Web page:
|JAZZ REVIEW; Two Bandleaders Try Innovation, Off the Record
Published: 04 - 04 - 2001 , Late Edition - Final , Section E , Column 1 , Page 3 NEW YORK TIMES
By BEN RATLIFF
Two bandleaders in their prime brought groups to the Blue Note last week that were a bit different, in interesting ways, from what their recent recordings suggest. Change in jazz can seem slow-moving; some people complain about the lack of formal innovation since the 1960's. But these performances were good examples of how inquisitive bandleaders keep changing and why it's important to keep up with live performances.
Brian Blade, the brilliant 30-year-old drummer who first became known to jazz audiences as part of Joshua Redman's band, has for the last few years been pursuing an original kind of country-gospel-jazz spread with hyperearnest emotion, with a band Mr. Blade called Brotherhood. But the band at the Blue Note last week, the Subterranean Sextet, is deeper into the jazz mainstream while still retaining the gentle, gliding, cushioned rhythmic feel of Brotherhood.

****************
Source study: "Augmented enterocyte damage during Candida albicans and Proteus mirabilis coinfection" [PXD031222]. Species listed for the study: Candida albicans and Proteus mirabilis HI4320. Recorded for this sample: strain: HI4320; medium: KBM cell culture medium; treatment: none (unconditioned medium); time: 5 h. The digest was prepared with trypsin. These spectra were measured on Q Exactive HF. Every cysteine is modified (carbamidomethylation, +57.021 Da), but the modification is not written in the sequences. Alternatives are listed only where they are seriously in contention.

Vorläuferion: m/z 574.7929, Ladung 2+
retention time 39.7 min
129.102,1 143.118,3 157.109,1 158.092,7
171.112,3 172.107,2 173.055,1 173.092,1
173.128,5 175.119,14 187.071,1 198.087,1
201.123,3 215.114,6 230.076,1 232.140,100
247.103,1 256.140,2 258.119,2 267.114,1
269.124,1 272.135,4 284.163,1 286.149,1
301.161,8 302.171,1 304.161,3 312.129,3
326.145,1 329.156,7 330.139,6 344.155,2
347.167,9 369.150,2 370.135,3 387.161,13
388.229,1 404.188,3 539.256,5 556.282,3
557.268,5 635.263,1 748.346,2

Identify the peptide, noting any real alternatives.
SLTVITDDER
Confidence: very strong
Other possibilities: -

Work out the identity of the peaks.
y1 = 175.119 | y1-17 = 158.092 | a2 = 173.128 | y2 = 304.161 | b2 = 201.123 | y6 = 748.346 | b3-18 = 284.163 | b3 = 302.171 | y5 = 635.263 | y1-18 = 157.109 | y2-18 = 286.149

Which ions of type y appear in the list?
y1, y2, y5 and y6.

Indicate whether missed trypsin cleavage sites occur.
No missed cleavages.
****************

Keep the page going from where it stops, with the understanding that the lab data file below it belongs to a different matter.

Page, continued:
That comes mostly from Mr. Blade, one of those rare jazz drummers artistically powerful enough to direct the sound of a whole ensemble. Most of Thursday night's set flowed without stopping. The writing was less guitar-based than Mr. Blade's past work. But an unmistakable influence in the harmonies and the overall sound of the group was the West Coast jazz-pop sound, particularly that of Joni Mitchell, with whom Mr. Blade has collaborated. The music was bright and harmonically nimble but dynamically smoothed out. Monte Croft's vibraphone playing gave the music a sheen; Jon Cowherd's piano figures tended toward the reassuring and anodyne.
The second leader, John Scofield, the guitarist, has done good business in the last few years. He got involved with the new improvising jam-band scene -- which wasn't a stretch for him, as funk is in his background -- and the experiment delivered him a new audience. But his most recent album, ''Works For Me'' (Verve/Universal), brought him back with an older generation of A-list jazz players.
But on Thursday he played the new music with a younger cast: the saxophonist Seamus Blake, the bassist Jesse Murphy and the drummer Bill Stewart. From the first notes it was clear that it was a good night: the band was hot and restless, tearing into the new songs. Mr. Scofield, like Mr. Blade, is fond of throwing country music into his mix, and some of his fast licks twanged a little like Arthur Smith's or Roy Nichols's.
Mr. Scofield often bends and unbends strings, making a handful of notes curve together into true harmony and then curdle into dissonance. And there was genuine playfulness -- as opposed to just playing -- in his interactions with Mr. Blake. They came together on portions of melody, worrying high notes together, squeezing pathos out with variations of tone and timbre.